After losing their two top players, the Penguins still managed to apply pressure to their division rival, the Philadelphia Flyers, taking the Flyers all the way to the end of the season before losing a point tiebreaker with 106 points.

    Barry Trotz: This will mark Barry Trotz's second Adams nomination and the fact that he hasn't won it yet amazes me.

    Trotz coaches the Nashville Predators, who annually hang near the cap floor in terms of spending and yet always seem to hang around when the playoffs come along. The Predators won their first playoff series in franchise history under Trotz's watch, but now have some decision making to do with franchise player Shea Weber hitting free agency.

    Alain Vigneault: Vigneault has already won the Jack Adams Award once, and this will be his third nomination.

    As the coach of the Vancouver Canucks, Vigneault was a part of the President's Trophy winning team, and took the team all the way to Game 7 of the Stanley Cup finals.

    Winner: Barry Trotz

    Why He Wins: Alain Vigneault automatically loses due to having an amazing team to work with. So that narrows it down to Bylsma and Trotz.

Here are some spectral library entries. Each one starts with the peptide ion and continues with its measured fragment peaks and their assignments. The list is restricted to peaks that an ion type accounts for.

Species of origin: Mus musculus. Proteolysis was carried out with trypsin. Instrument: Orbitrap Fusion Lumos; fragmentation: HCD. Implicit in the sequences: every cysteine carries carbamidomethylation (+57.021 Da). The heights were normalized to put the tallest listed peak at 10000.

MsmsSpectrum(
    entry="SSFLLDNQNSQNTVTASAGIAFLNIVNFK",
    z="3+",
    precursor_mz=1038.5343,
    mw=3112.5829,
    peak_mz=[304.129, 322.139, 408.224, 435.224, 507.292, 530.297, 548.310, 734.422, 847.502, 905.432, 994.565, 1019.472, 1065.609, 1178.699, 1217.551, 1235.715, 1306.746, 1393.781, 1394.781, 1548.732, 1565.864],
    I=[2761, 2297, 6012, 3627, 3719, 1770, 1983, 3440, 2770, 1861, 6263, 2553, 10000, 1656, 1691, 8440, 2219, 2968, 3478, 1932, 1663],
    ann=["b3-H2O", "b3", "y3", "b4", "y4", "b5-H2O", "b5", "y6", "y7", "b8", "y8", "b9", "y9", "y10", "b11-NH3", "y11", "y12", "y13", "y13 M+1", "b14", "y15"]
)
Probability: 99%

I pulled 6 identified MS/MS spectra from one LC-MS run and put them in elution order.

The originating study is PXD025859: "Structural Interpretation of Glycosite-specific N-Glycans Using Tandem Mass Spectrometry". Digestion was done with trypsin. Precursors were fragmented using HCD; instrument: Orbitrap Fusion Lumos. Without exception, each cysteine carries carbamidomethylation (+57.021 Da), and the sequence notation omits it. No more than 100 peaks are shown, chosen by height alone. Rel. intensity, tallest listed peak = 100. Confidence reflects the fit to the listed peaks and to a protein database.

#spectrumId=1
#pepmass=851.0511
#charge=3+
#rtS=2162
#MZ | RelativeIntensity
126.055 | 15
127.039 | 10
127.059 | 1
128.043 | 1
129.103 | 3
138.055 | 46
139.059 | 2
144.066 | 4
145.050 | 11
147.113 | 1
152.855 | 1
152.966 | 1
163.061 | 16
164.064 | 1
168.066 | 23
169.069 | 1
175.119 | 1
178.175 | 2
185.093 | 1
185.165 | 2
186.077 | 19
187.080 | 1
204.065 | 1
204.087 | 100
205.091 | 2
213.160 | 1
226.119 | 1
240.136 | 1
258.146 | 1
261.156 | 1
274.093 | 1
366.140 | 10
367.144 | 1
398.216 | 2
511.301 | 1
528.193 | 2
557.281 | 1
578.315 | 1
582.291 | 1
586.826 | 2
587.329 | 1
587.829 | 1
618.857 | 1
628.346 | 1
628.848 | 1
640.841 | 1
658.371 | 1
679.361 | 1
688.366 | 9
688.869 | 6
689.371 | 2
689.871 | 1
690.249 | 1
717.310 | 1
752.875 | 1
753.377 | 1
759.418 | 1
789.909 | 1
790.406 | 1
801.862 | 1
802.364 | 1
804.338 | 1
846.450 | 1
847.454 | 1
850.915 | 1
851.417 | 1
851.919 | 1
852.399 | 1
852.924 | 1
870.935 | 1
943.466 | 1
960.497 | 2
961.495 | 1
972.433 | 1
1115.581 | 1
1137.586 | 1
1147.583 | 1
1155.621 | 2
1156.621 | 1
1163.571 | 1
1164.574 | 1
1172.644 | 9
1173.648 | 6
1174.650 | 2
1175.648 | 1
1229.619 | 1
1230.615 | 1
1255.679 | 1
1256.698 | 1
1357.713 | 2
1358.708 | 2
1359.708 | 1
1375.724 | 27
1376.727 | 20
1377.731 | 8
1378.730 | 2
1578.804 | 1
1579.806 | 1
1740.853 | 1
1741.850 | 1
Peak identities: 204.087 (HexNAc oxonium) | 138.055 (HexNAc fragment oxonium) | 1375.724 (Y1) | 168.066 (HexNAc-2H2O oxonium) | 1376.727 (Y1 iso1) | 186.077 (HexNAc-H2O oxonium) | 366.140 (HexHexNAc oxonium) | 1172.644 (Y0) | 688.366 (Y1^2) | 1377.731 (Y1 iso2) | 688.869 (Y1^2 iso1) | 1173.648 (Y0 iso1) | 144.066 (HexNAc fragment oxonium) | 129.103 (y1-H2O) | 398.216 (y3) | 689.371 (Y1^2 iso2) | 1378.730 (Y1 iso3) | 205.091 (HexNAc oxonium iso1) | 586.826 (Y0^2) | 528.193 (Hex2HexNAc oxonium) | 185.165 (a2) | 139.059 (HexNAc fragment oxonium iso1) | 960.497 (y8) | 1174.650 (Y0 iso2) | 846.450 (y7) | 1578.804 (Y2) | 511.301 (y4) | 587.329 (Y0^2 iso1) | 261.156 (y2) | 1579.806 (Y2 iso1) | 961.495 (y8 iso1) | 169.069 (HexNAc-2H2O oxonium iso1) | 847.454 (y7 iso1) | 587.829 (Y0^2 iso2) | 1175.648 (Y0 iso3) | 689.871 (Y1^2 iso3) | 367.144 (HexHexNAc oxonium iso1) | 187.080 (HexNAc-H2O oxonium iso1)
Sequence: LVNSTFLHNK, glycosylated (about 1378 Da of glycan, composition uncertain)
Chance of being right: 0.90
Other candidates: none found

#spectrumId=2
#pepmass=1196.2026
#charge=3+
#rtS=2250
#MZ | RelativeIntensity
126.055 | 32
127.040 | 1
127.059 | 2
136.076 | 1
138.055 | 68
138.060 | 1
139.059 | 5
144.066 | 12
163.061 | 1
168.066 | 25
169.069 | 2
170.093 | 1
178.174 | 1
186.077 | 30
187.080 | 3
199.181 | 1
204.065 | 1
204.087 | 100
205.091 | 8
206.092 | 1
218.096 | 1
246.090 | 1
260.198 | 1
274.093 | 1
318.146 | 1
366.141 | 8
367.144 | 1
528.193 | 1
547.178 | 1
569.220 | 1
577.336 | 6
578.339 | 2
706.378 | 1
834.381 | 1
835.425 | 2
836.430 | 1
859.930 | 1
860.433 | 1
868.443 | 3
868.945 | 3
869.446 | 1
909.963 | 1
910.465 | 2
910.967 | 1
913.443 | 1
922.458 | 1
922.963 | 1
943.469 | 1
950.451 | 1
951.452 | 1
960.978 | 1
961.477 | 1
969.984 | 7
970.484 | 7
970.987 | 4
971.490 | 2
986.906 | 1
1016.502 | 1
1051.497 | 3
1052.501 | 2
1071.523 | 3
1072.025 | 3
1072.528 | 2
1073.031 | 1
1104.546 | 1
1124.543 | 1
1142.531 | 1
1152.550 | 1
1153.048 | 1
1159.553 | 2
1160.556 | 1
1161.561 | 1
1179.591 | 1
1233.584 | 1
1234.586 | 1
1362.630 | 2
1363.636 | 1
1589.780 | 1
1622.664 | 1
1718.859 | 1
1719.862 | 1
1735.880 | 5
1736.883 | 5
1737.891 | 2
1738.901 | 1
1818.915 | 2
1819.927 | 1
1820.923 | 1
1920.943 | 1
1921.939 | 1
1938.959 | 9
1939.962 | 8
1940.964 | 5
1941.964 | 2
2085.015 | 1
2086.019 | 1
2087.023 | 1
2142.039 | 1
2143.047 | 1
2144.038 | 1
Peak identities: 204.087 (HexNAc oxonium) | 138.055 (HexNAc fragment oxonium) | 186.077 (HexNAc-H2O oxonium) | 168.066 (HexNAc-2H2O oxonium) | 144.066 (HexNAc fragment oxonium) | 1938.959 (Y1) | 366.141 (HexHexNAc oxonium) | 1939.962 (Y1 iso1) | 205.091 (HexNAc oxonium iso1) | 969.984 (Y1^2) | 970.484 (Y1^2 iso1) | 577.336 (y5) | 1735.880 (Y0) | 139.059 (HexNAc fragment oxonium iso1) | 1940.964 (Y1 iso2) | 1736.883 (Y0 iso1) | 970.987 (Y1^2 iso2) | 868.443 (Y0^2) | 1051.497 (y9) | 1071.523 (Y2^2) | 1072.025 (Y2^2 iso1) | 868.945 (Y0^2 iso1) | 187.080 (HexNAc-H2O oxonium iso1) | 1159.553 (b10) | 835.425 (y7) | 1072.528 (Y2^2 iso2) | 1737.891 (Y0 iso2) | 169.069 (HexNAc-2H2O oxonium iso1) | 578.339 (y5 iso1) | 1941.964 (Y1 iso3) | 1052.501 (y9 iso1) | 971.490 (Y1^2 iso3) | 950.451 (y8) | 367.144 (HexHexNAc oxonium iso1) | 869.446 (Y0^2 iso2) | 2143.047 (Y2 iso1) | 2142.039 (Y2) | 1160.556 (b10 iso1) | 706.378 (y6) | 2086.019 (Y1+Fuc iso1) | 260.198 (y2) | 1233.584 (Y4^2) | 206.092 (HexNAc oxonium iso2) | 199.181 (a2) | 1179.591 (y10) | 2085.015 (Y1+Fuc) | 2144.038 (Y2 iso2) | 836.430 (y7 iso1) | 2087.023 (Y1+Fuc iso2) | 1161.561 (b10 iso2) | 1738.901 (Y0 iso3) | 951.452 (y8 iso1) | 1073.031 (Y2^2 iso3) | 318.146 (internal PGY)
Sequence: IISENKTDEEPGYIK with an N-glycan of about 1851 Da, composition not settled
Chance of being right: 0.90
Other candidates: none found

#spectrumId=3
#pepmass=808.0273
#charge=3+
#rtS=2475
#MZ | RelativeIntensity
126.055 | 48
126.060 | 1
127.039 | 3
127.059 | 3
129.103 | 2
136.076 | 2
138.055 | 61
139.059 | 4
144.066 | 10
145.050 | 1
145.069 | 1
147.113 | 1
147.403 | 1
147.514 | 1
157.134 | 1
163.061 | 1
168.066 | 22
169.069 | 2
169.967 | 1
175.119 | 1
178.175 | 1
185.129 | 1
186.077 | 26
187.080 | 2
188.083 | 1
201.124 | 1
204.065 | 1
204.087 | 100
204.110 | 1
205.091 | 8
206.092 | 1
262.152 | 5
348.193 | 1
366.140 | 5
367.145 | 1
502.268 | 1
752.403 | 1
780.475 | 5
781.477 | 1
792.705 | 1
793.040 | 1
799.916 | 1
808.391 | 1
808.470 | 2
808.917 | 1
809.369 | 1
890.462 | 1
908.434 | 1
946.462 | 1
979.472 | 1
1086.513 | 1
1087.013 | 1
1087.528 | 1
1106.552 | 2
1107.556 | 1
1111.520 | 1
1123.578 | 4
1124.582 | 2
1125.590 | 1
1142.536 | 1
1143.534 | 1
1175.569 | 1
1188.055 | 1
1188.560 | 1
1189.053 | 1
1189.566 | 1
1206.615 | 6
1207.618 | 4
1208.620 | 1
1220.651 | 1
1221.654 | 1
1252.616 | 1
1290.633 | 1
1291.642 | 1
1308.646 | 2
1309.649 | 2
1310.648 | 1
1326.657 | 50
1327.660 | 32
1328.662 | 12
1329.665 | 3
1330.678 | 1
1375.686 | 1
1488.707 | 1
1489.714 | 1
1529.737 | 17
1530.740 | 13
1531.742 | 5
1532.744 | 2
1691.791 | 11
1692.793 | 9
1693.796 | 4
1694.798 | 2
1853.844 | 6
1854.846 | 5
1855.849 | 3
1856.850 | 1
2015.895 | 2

Many people will preach about how Bylsma was the Penguins MVP after losing Crosby and Malkin. That may be the case, but if you take a closer look at the Penguins' stats, they went from the beginning of February to the end of March with just five wins in regulation and overtime. Five.

    Trotz, on the other hand, is working with a team that has no superstar offensive player, and, as stated above, hovers over the cap floor year in and year out. He was the best choice for the award.

Calder Memorial Trophy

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    Description: The Calder Memorial Trophy is awarded annually to the rookie who has the best debut season in the NHL.